Picking baskets, bags and buckets come in many sues and shapes. These harvesting containers can be made by sewing bags with openings on both ends, fitting fabric over the open bottom of ready-made baskets, fitting bags with adjustable harnesses, or by simply adding some carrying straps to a small basket. Several examples are illustrated below.

Source: Friend Manufacturing Corporation, Prospect Street, P.O. Box 385, Gasport, New York 14067

Plastic crates are relatively expensive but are durable, reusable and easy to clean. When empty, they can be nested to save space in storage or transport. When filled they can be stacked if every other crate is turned in the direction opposite to the one below.

Stackable, reusable plastic crates:

Source: FAO. 1989. Prevention of Post-Harvest Food Losses: Fruits, Vegetables and Root Crops. A Training Manual. Rome: UNFAO. 157 Pp.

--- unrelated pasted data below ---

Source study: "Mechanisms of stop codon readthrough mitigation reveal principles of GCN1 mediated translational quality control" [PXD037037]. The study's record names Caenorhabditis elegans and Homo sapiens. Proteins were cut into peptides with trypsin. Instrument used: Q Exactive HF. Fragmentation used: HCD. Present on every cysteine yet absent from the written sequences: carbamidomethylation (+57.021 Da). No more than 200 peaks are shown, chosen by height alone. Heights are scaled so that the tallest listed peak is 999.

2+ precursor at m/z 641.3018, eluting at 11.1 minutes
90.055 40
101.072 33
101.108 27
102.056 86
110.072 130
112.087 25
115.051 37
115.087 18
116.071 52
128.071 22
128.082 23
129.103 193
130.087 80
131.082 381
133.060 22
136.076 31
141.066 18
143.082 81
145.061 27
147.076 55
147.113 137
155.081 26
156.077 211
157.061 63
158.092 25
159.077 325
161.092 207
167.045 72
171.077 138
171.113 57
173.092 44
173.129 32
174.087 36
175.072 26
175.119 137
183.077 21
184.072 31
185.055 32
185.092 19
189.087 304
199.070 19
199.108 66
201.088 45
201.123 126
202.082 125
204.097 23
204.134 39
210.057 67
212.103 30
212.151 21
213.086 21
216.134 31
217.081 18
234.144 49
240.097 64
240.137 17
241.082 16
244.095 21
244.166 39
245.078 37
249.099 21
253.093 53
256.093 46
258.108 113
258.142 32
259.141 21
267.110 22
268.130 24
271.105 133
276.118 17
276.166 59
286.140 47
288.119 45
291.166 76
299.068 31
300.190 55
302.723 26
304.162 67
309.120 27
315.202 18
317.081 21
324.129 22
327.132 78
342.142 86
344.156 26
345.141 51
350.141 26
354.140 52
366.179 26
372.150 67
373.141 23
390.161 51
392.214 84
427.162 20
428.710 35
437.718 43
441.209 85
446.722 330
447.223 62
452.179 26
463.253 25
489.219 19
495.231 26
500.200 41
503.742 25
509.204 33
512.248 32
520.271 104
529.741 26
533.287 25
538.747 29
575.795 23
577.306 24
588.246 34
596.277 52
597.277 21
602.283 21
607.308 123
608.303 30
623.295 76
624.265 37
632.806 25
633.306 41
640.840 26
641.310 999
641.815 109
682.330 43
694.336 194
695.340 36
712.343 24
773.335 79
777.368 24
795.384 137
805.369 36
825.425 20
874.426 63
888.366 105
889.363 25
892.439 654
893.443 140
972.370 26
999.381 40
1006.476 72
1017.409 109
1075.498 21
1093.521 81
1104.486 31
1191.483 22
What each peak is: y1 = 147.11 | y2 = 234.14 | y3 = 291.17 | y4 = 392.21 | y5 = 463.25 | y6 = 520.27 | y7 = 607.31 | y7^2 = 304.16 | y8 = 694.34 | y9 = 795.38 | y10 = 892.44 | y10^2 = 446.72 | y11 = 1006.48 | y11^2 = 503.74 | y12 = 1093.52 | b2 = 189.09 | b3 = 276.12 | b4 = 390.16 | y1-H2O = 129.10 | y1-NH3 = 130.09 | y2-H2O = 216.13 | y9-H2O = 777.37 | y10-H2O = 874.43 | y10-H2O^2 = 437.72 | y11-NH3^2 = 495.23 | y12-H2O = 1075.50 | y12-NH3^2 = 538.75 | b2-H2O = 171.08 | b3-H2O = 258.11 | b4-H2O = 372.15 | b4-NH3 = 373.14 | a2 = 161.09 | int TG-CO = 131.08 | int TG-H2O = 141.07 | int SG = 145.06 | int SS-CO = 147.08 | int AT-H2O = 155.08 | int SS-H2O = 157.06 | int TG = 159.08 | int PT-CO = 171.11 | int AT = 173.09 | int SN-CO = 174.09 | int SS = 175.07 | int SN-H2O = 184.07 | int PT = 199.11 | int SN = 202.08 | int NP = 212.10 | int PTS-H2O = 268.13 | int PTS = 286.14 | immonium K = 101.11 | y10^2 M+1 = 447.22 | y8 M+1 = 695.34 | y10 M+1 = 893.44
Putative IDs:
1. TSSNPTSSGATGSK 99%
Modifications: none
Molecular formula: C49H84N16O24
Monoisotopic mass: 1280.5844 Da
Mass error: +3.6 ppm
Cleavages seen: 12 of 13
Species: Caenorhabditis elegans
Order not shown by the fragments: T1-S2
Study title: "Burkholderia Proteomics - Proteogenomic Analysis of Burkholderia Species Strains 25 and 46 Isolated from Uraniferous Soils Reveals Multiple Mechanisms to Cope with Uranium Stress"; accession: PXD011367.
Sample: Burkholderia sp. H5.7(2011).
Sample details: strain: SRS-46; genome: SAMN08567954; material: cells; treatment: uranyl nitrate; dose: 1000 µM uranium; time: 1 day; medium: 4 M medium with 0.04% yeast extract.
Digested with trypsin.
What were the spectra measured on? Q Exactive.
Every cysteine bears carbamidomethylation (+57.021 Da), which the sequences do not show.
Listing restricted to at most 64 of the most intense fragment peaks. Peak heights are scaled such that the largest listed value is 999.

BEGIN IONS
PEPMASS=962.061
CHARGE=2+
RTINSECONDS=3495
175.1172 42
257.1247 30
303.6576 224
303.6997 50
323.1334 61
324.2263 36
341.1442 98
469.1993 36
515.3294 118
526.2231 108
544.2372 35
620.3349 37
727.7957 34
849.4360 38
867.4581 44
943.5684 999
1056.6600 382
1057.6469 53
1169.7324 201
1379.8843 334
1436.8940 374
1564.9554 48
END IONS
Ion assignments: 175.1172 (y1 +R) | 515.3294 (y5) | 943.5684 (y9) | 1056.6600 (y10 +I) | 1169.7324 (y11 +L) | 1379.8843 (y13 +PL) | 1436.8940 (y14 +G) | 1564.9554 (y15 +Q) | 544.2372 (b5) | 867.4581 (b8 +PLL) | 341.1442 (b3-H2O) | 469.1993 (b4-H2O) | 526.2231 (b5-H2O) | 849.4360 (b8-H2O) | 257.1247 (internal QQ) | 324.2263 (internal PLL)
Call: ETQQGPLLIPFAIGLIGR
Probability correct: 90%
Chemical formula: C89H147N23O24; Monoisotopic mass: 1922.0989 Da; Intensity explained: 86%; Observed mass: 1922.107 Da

Harvesting tools

Some fruits need to be clipped or cut from the parent plant. Clippers or knives should be kept well sharpened. Penduncles, woody stems or spurs should be trimmed as close as possible to prevent fruit from damaging neighboring fruits during transport.

Pruning shears are often used for harvesting fruits, some vegetables, and cut flowers. A variety of styles are available as hand held or pole models, including shears that cut and hold onto the stem of the cut product. This feature allows the picker to harvest without a catching bag and without dropping fruits.

Straight bladed hand shears for fruits and flowers: